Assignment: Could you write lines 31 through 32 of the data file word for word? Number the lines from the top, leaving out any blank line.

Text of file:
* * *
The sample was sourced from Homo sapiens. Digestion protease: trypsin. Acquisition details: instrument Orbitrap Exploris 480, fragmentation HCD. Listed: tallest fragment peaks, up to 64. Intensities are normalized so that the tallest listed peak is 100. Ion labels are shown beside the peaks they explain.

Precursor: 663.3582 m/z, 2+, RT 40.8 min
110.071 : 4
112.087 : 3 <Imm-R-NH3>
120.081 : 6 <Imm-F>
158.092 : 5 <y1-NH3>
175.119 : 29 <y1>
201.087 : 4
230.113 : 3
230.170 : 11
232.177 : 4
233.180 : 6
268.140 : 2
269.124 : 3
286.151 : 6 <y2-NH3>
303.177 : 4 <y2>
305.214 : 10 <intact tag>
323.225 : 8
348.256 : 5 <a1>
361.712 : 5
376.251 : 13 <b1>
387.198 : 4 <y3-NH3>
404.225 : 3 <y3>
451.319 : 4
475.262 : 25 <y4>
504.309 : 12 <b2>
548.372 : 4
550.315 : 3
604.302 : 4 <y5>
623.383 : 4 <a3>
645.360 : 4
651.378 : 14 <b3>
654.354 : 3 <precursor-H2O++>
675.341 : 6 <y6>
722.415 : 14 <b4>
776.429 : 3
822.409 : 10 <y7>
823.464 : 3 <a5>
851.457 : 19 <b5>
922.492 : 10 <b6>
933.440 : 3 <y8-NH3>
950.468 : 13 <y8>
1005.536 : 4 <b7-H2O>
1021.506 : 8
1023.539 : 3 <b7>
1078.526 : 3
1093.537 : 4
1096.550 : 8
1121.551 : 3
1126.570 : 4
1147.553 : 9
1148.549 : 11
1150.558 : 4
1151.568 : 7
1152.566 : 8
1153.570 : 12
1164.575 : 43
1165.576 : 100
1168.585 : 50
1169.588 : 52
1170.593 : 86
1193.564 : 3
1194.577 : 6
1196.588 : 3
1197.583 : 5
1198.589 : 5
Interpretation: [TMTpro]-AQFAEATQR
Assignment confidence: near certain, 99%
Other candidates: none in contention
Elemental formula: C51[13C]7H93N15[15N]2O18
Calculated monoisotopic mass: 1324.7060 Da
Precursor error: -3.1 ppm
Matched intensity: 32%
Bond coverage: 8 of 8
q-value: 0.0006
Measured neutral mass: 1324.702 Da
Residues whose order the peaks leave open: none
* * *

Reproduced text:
645.360 : 4
651.378 : 14 <b3>